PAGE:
We have mentioned that we expect a trade war to unfold between Trump’s America and China this year so how does that translate into the global markets?
Early in 2017 we created what we called the Arkent Scenario as the sequence in which we expected the markets to roll over into global economic trauma. The Arkent scenario was a road map to follow markets and prepare for the worst. It articulated the following signs in this specific order:
- Dollar declines: The first sign of that road map was that the dollar index would commence a decline to new lows over 2-3 years. This call was made in March 2017 when the index was at 104. It is now at 88.80. The new lows on the index would be sub 71. Additionally we called for sterling to be the strongest currency against the dollar during this phase and specifically the low in the region of 1.20 and we are now at 1.40. So the MOD needs to stop making excuses about defence procurement cost escalations with the US! Whilst the “remainders” will soon have to stop using sterling weakness to justify their position. We expect this dollar trend to continue over 2018 as the trade war scenario grows and the Trump administration encourage a weak dollar policy to revive their manufacturing base.
- G7 bond markets: The second sign was that the G7 bond markets broke their 20 plus year uptrend in March 2017 and we expected all bond markets to start a significant decline that would end in a western debt crisis before 2020. Since then price action has supported this scenario, but we could see a blow off high before a reversal as the issue of principal repayments becomes focus.
- UK property markets: lead by London since the rules about beneficial ownership came into place in 2016, meant that the money laundering that fuelled the London property bubble went into reverse. As money launders can accept 30 to 40 pence in the pound this means that there is a massive overhang of property for sale that will drive prices down as low as 40-50% of the peak prices. Last year this trend accelerated and we expect it to continue to do so spreading to all other areas of the UK.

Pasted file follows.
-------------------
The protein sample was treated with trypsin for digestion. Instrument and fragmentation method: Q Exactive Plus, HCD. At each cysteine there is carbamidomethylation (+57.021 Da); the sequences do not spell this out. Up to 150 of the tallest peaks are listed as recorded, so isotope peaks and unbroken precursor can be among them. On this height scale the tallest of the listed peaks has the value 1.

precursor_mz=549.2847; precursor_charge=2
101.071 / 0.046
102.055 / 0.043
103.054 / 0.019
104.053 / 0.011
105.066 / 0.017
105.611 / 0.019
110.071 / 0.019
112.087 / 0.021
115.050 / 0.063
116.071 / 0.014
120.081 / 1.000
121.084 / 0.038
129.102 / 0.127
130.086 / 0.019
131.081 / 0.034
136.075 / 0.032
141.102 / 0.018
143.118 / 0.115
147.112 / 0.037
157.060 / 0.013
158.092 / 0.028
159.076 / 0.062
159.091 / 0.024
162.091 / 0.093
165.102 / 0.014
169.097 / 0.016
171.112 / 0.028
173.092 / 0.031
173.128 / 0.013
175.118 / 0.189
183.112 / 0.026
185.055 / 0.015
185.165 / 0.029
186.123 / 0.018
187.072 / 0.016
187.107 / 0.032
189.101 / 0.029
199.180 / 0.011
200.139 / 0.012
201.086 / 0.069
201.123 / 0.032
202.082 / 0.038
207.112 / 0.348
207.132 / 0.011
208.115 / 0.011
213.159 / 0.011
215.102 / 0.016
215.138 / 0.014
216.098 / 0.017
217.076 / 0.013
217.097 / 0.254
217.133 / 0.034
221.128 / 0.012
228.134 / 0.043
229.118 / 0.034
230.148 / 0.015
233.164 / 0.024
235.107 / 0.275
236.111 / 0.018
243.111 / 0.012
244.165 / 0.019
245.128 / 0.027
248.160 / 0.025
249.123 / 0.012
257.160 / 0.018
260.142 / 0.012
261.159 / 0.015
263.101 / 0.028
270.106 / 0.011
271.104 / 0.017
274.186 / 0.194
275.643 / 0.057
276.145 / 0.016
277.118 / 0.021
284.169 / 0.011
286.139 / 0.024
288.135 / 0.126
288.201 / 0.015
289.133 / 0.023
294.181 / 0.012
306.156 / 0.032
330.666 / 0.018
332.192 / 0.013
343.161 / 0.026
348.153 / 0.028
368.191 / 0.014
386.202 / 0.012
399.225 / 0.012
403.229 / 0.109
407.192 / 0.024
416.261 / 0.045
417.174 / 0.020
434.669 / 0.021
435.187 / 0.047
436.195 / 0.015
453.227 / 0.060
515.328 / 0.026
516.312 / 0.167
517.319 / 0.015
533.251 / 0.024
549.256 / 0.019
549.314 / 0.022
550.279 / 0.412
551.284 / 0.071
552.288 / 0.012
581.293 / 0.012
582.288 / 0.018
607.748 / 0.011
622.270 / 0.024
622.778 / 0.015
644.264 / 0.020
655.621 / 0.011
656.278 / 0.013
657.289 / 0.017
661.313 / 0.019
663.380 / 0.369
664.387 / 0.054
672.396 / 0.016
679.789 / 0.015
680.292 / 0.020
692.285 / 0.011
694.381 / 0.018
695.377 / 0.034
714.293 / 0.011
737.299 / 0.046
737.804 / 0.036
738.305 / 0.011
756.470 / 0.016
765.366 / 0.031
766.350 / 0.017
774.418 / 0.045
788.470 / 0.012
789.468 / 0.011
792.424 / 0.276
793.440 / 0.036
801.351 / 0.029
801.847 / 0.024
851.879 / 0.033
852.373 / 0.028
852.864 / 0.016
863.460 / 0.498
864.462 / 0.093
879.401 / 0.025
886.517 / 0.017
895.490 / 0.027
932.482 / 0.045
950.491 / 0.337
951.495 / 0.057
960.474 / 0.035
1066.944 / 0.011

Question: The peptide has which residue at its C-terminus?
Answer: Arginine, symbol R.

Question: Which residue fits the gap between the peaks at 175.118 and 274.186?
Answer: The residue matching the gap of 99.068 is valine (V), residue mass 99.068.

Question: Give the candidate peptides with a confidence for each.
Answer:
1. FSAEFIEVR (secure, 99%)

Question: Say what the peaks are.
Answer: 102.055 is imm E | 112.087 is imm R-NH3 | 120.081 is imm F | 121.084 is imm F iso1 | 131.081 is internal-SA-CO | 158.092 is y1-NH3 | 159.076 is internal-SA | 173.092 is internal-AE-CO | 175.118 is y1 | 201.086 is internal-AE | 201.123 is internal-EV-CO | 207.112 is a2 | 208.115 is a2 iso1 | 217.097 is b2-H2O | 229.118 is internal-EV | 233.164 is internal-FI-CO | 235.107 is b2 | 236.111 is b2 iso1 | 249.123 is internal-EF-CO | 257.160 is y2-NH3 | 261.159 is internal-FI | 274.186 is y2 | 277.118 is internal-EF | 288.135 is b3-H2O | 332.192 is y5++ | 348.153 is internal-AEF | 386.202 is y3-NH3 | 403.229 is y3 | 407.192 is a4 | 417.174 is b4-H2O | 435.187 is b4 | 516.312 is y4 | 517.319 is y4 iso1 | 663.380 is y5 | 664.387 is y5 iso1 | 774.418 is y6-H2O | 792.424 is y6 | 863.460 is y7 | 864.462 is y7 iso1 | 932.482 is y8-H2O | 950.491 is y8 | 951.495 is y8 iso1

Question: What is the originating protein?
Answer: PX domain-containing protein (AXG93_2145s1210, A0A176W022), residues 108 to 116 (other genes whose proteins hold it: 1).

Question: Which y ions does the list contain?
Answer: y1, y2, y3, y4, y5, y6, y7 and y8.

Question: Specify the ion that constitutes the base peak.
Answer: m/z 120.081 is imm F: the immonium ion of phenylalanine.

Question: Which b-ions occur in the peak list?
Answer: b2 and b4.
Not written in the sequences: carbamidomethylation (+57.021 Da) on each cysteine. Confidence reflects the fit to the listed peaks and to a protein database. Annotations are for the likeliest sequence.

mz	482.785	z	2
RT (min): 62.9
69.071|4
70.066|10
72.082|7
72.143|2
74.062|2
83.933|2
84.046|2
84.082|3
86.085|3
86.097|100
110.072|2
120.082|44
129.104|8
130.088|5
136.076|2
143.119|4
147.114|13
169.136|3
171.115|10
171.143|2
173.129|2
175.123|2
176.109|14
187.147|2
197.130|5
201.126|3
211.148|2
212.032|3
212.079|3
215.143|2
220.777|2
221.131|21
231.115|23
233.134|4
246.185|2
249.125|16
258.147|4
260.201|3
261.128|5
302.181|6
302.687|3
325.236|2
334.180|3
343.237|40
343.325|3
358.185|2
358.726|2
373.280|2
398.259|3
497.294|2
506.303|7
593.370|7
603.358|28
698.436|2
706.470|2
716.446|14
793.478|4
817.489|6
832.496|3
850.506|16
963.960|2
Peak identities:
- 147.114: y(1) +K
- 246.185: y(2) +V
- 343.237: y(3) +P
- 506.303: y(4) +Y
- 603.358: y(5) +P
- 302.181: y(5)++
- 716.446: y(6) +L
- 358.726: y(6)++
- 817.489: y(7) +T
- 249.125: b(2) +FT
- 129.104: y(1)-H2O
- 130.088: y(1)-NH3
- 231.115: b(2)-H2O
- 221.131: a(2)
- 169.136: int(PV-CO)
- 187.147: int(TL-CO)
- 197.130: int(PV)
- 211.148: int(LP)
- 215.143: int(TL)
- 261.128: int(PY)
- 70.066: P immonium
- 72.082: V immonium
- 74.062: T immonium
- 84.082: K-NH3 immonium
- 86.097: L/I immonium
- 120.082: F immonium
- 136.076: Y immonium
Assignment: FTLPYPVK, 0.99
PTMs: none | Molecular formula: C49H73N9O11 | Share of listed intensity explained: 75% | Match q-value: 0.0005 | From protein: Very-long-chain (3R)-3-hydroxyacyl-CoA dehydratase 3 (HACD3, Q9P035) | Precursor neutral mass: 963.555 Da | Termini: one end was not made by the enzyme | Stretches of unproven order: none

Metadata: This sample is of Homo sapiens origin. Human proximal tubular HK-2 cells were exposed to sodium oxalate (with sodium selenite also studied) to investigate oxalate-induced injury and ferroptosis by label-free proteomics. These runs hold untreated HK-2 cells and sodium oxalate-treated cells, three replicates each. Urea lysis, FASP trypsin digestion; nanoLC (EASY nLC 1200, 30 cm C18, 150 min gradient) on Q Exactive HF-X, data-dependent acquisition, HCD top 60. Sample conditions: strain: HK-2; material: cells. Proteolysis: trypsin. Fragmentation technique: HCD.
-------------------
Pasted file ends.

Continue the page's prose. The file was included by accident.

- Commodities: We expected any rallies to be corrective, rather than the start of a new bull market. Whilst the upside moves have continued longer than expected in line with the US stock markets staying strong, the price action remains corrective and we would expect one more new low before a long term sustainable bull market unfolds from 2019-2025.
- Gold: We remain bullish as it is one of the few stores of value during the challenges ahead.However we are not convinced that a long term low is in place to if long remain cautious.
- Stock markets: Stock indices were always going to be the last to fall in the above sequence. Within the stock spectrum we viewed that the EU indices would be the weakest and the US the strongest. Indeed this has come to pass with Euro Stoxx failing to exceed its highs three times since the start of 2018. Whilst the US stock market under Trumps presidency has behaved bullishly in what can only be described as an excessive blow off top. Such blow offs are always reversed as fast as they go up, just like the bit coin price action. What did catch our attention was that Trump in his interview with Pier Morgan, claimed that he had been a great success based on the stock markets performance! This was a very risky statement that was full of market hubris. We would give quite high odds that this interview marked the high of the stock market rally. As such, although 2019 started very well we expect it to be all downhill in stock land for the rest of the year. Ultimately over the next 18 months we consider it very probable that we visit the 2008 lows in the US and below that in Europe.
In summary we expect the global economy to shrink dramatically in the next eighteen months before it re-inflates again after 2020/21